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At the forefront: field trial on blockchain technology

New data-fingerprint technology saves money and enables also small energy producers to buy and sell their power.

Blockchain
Vattenfall’s Business Area Markets and 22 other European energy trading firms have joined forces in order to conduct peer-to-peer trading in the wholesale energy market using blockchain technology.

“Blockchain is widely seen as one of the most interesting and Christian Tobias, Solution Architect at BA Markets disruptive technologies for the coming years, with Bitcoin as the best-known example of a cryptocurrency based on this technology. With Blockchain, one party can tradepass a good such as money, securely withto another party without a third party intermediary involved, such as a bank,” says Christian Tobias, Solution Architect at BA Markets. In this case, it means that Vattenfall and other trading firms can buy and sell energy without going through a centralized energy market place, thus saving money.

During the proof of concept, Vattenfall will learn more about the blockchain technology and find out whether a decentralised solution can match existing trading platforms when it comes to trading volumes and transactional speed, but at a lower cost.

Today, BA Markets trades either via energy exchanges or directly with counterparts through brokers and broker platforms.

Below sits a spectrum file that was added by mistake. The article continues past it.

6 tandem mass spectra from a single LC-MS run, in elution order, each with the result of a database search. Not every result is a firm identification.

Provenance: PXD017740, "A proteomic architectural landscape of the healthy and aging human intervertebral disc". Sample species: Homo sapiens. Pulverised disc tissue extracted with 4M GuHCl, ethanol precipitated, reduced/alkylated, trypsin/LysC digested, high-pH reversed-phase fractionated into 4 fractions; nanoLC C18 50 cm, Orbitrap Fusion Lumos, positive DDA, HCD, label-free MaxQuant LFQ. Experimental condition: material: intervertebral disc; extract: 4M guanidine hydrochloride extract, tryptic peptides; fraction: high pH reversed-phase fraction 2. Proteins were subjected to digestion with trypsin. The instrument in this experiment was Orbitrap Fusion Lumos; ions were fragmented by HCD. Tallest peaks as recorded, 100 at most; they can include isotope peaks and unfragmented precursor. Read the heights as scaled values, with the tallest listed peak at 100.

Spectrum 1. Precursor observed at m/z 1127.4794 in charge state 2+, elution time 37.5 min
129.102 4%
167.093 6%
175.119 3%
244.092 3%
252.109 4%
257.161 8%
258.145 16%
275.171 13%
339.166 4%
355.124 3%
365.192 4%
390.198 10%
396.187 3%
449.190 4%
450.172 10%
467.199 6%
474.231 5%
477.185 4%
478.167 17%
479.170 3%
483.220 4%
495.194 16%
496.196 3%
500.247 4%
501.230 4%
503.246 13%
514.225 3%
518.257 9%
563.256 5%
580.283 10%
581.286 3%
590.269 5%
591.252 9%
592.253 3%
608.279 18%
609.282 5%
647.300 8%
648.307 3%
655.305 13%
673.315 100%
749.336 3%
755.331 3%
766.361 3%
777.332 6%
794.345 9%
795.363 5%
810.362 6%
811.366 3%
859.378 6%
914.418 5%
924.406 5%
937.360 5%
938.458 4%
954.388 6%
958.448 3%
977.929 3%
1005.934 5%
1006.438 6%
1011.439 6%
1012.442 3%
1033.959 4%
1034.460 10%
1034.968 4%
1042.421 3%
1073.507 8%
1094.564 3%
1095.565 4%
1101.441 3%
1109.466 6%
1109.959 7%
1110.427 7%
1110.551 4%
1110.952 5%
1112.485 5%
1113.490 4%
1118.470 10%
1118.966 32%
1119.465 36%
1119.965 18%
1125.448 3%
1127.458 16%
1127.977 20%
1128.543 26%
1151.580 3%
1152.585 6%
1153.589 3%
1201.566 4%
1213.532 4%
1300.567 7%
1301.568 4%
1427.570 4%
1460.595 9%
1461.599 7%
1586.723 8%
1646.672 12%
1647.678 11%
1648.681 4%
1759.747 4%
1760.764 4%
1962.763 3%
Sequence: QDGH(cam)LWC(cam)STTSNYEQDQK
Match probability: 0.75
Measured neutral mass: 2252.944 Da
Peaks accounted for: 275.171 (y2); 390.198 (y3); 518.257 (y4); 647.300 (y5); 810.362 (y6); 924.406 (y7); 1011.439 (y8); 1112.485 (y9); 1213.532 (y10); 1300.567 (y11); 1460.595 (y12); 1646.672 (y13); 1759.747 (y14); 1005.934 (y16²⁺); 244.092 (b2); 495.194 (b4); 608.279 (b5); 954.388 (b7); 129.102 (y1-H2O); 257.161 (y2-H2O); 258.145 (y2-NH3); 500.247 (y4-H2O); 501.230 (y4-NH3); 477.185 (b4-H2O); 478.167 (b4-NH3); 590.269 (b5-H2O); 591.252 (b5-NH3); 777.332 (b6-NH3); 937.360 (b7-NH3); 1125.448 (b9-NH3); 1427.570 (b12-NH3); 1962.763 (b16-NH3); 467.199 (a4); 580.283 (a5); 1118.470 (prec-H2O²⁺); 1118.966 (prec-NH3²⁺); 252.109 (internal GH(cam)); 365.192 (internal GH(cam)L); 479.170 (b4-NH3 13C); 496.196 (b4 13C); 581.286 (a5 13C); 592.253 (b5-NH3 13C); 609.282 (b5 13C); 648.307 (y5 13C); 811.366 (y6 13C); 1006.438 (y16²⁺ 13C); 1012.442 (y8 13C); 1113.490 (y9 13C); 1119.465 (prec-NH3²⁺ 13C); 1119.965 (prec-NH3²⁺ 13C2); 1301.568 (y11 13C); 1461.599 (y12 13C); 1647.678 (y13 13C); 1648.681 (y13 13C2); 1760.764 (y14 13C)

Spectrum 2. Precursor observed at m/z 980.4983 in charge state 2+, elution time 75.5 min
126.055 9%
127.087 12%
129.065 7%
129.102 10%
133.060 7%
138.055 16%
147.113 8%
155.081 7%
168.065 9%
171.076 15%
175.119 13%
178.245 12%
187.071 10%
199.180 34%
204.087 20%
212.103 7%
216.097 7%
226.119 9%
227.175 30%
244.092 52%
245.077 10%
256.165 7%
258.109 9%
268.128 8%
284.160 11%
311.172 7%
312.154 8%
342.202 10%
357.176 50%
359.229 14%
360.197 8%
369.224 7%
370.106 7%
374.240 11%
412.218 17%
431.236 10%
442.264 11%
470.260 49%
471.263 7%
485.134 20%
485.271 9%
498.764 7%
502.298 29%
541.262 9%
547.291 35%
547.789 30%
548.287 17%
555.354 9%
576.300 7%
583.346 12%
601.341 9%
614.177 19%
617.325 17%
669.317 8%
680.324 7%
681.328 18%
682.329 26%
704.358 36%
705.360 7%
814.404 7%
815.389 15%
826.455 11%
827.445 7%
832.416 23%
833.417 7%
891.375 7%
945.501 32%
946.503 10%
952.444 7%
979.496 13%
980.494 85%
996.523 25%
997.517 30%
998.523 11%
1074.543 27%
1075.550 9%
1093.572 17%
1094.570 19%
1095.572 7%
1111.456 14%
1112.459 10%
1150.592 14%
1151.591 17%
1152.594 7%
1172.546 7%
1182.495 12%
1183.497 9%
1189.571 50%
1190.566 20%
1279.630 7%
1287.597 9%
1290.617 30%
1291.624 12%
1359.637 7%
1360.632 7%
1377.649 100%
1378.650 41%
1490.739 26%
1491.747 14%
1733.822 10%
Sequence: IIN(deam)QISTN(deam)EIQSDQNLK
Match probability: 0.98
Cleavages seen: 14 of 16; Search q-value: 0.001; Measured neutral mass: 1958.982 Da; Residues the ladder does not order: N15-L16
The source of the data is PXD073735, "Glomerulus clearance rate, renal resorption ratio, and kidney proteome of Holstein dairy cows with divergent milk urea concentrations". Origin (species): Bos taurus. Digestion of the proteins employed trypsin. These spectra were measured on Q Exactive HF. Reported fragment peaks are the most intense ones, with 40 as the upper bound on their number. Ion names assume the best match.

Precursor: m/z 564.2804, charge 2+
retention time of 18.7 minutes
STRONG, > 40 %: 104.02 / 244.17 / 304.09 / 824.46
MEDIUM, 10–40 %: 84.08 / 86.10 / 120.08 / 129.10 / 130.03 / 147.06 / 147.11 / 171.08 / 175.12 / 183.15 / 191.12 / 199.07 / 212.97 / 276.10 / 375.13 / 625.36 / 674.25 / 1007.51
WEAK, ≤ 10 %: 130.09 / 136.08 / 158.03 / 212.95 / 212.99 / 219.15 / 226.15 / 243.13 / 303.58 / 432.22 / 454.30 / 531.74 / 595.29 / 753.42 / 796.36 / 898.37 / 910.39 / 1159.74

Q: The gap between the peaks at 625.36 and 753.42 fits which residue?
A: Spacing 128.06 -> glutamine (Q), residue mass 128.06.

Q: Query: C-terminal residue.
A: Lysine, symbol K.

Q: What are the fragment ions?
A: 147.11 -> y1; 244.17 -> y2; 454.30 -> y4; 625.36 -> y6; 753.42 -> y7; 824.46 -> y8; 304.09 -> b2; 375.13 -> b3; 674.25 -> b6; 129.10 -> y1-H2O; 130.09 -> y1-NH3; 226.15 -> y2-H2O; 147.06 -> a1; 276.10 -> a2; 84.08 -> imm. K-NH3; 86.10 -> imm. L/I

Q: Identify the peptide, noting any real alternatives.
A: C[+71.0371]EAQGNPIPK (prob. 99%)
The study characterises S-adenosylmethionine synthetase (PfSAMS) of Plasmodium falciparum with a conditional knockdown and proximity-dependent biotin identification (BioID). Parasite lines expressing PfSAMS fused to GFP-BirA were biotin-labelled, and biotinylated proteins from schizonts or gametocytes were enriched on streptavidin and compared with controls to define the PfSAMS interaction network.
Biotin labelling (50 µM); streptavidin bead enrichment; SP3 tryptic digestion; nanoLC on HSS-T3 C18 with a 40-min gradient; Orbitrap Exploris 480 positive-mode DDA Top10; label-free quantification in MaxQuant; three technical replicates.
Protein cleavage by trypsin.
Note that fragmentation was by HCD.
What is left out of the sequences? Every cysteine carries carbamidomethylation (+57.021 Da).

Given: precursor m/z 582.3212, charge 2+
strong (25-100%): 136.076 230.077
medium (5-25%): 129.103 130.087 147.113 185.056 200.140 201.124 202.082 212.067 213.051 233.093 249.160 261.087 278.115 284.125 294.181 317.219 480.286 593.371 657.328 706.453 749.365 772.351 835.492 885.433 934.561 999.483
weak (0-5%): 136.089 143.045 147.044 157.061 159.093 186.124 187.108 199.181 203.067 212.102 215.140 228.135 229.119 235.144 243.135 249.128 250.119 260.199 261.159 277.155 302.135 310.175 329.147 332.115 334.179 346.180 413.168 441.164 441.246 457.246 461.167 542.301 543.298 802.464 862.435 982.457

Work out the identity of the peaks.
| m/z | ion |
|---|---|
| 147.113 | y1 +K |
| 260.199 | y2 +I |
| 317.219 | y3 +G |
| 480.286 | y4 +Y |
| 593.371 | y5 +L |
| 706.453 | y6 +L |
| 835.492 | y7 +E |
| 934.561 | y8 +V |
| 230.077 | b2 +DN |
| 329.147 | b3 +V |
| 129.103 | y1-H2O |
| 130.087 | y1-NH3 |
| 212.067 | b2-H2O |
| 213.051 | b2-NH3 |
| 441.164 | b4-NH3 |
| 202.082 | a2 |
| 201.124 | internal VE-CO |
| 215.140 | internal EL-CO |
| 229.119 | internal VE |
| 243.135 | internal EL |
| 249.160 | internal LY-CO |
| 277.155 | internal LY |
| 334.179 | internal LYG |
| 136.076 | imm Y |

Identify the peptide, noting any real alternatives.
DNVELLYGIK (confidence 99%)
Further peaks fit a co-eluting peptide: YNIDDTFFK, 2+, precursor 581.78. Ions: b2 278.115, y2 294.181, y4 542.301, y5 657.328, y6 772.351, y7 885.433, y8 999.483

Kilian Leykam, Manager Business Development Trading.

“On average, we enter into 1,400 deals per day across all energy commodities and markets,” says Kilian Leykam, Manager Business Development Trading. “Each deal causes transaction costs and has to be processed in our trading, reporting and controlling systems. Once we are able to apply blockchain technology in energy markets, we will be able to operate more efficiently and at lower transaction costs.”

By lowering transaction costs blockchain technology will also enable the trading of small scale decentralised production and consumption, for example private homes with solar panels. In this way the technology has the potential to be a key puzzle piece of the new energy landscape.

The trial is hosted by Ponton, a company based in Hamburg. Their software allows trading organisations, using encryption technology, to anonymously send orders to a decentralised order book. All this is done “peer-to-peer”, that is without a central marketplace operated by an exchange or broker.

The proof of concept will run until the end of 2017. A crucial phase of the project will be towards the end of the year, when participants intend to start live trading on the blockchain. If successful, this would be the first blockchain-based peer-to-peer trading system for wholesale energy products going live.

Read more about blockchain technology

By Thorsten Ziegler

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